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RMS - Peak Levels for final output


I've read that the difference between the RMS level or average volume level and the peaks in an audio track is a good determination of the amount of dynamics in the track. According to which kind of project your working on and what it will be used for, I realize that these may differ.

Peak at Output- a sum of frequencies? Or just the highest frequency?

Question- Does the volume of individual frequencies cause clipping at the master bus or does a song clip because of the summed volume across the frequency spectrum?

Clipping Peak Removal?



I have several old tracks that have the odd clipped peak. I was wondering on recommendations for 'fixing' these. I realise that these are somewhat limited in scope, but in my case these are tracks that are fine except for 3-4 unsightly overs.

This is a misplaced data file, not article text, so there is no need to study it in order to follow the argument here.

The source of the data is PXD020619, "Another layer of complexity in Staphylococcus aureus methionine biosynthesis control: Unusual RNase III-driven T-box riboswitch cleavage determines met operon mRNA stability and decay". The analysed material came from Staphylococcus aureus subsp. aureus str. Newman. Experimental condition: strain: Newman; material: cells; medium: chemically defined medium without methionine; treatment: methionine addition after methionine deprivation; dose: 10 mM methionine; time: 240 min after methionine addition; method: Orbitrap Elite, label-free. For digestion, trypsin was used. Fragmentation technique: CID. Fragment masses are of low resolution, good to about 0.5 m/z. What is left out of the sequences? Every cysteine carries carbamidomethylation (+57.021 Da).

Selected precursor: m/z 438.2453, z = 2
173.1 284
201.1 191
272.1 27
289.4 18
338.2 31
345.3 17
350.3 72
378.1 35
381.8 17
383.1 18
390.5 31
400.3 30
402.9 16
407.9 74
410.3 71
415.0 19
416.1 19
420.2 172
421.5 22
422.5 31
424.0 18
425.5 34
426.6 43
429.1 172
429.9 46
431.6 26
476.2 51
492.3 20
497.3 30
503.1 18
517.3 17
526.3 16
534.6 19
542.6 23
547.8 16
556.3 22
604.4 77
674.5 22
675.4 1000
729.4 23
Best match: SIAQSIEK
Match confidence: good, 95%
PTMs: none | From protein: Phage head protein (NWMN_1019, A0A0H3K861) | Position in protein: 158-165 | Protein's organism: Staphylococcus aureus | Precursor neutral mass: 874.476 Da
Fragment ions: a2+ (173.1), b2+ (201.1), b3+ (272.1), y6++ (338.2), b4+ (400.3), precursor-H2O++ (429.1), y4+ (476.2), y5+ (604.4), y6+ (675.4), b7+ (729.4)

I've seen adverts for various tools like Izotope and so on, but never used them (Happily using WL4 for close to a decade I guess.)

Peak Hold

The part of a non-mechanical meter, where the topmost LED will stay lit to indicate an over. Useful in digital recording or mastering situations where any overs are undesirable. Often the length of time a meter will display the over is user definable as is what constitutes an over (how many successive samples.)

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References considered during RMS or Peak compression?

Could someone correct any of my thinking here, and answer my questions also? Please read carefully and make sure you
understand the question before responding. If I am not making myself clear, I can make a 5 minute video and post it on YouTube and post a link to the video with me demonstrating and asking the question.